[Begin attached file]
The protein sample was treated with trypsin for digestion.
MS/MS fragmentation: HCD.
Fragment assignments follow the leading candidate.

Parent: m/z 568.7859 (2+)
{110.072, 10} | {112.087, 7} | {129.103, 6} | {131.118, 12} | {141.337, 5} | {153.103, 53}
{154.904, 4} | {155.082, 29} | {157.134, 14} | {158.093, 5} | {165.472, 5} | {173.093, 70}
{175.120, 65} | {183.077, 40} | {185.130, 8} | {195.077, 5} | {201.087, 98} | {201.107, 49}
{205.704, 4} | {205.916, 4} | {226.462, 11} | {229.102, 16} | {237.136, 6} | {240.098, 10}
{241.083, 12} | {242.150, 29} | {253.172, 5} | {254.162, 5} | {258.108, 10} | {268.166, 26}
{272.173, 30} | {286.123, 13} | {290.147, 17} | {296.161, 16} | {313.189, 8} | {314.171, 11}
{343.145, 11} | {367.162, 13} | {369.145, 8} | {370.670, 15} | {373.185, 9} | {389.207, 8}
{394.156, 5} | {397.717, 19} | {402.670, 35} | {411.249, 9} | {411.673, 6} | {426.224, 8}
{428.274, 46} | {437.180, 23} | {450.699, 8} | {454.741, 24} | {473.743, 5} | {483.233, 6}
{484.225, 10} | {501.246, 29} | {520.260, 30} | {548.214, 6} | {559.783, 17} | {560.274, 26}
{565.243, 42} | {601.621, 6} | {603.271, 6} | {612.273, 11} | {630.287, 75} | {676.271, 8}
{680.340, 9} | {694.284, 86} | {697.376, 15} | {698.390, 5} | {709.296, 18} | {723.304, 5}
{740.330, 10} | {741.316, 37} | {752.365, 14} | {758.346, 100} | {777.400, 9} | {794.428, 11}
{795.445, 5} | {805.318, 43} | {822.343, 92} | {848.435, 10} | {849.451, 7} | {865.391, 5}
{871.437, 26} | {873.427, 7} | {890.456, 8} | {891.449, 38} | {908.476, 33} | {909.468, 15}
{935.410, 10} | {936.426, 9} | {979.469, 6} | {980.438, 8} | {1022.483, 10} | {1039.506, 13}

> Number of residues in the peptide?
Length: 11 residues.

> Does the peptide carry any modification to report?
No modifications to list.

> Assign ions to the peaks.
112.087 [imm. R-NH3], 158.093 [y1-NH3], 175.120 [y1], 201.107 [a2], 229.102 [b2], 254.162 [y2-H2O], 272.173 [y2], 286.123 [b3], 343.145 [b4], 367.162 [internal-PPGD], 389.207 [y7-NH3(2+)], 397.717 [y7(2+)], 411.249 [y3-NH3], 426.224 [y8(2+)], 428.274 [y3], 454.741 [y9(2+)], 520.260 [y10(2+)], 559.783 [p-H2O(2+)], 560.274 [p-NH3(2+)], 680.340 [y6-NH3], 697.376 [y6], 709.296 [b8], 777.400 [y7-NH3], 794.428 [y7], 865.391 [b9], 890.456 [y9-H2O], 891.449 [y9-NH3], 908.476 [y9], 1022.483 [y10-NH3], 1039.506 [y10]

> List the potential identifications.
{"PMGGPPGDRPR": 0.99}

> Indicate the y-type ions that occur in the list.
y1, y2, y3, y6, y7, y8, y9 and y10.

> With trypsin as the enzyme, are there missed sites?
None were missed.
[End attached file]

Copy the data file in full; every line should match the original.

The protein sample was treated with trypsin for digestion.
MS/MS fragmentation: HCD.
Fragment assignments follow the leading candidate.

Parent: m/z 568.7859 (2+)
{110.072, 10} | {112.087, 7} | {129.103, 6} | {131.118, 12} | {141.337, 5} | {153.103, 53}
{154.904, 4} | {155.082, 29} | {157.134, 14} | {158.093, 5} | {165.472, 5} | {173.093, 70}
{175.120, 65} | {183.077, 40} | {185.130, 8} | {195.077, 5} | {201.087, 98} | {201.107, 49}
{205.704, 4} | {205.916, 4} | {226.462, 11} | {229.102, 16} | {237.136, 6} | {240.098, 10}
{241.083, 12} | {242.150, 29} | {253.172, 5} | {254.162, 5} | {258.108, 10} | {268.166, 26}
{272.173, 30} | {286.123, 13} | {290.147, 17} | {296.161, 16} | {313.189, 8} | {314.171, 11}
{343.145, 11} | {367.162, 13} | {369.145, 8} | {370.670, 15} | {373.185, 9} | {389.207, 8}
{394.156, 5} | {397.717, 19} | {402.670, 35} | {411.249, 9} | {411.673, 6} | {426.224, 8}
{428.274, 46} | {437.180, 23} | {450.699, 8} | {454.741, 24} | {473.743, 5} | {483.233, 6}
{484.225, 10} | {501.246, 29} | {520.260, 30} | {548.214, 6} | {559.783, 17} | {560.274, 26}
{565.243, 42} | {601.621, 6} | {603.271, 6} | {612.273, 11} | {630.287, 75} | {676.271, 8}
{680.340, 9} | {694.284, 86} | {697.376, 15} | {698.390, 5} | {709.296, 18} | {723.304, 5}
{740.330, 10} | {741.316, 37} | {752.365, 14} | {758.346, 100} | {777.400, 9} | {794.428, 11}
{795.445, 5} | {805.318, 43} | {822.343, 92} | {848.435, 10} | {849.451, 7} | {865.391, 5}
{871.437, 26} | {873.427, 7} | {890.456, 8} | {891.449, 38} | {908.476, 33} | {909.468, 15}
{935.410, 10} | {936.426, 9} | {979.469, 6} | {980.438, 8} | {1022.483, 10} | {1039.506, 13}

> Number of residues in the peptide?
Length: 11 residues.

> Does the peptide carry any modification to report?
No modifications to list.

> Assign ions to the peaks.
112.087 [imm. R-NH3], 158.093 [y1-NH3], 175.120 [y1], 201.107 [a2], 229.102 [b2], 254.162 [y2-H2O], 272.173 [y2], 286.123 [b3], 343.145 [b4], 367.162 [internal-PPGD], 389.207 [y7-NH3(2+)], 397.717 [y7(2+)], 411.249 [y3-NH3], 426.224 [y8(2+)], 428.274 [y3], 454.741 [y9(2+)], 520.260 [y10(2+)], 559.783 [p-H2O(2+)], 560.274 [p-NH3(2+)], 680.340 [y6-NH3], 697.376 [y6], 709.296 [b8], 777.400 [y7-NH3], 794.428 [y7], 865.391 [b9], 890.456 [y9-H2O], 891.449 [y9-NH3], 908.476 [y9], 1022.483 [y10-NH3], 1039.506 [y10]

> List the potential identifications.
{"PMGGPPGDRPR": 0.99}

> Indicate the y-type ions that occur in the list.
y1, y2, y3, y6, y7, y8, y9 and y10.

> With trypsin as the enzyme, are there missed sites?
None were missed.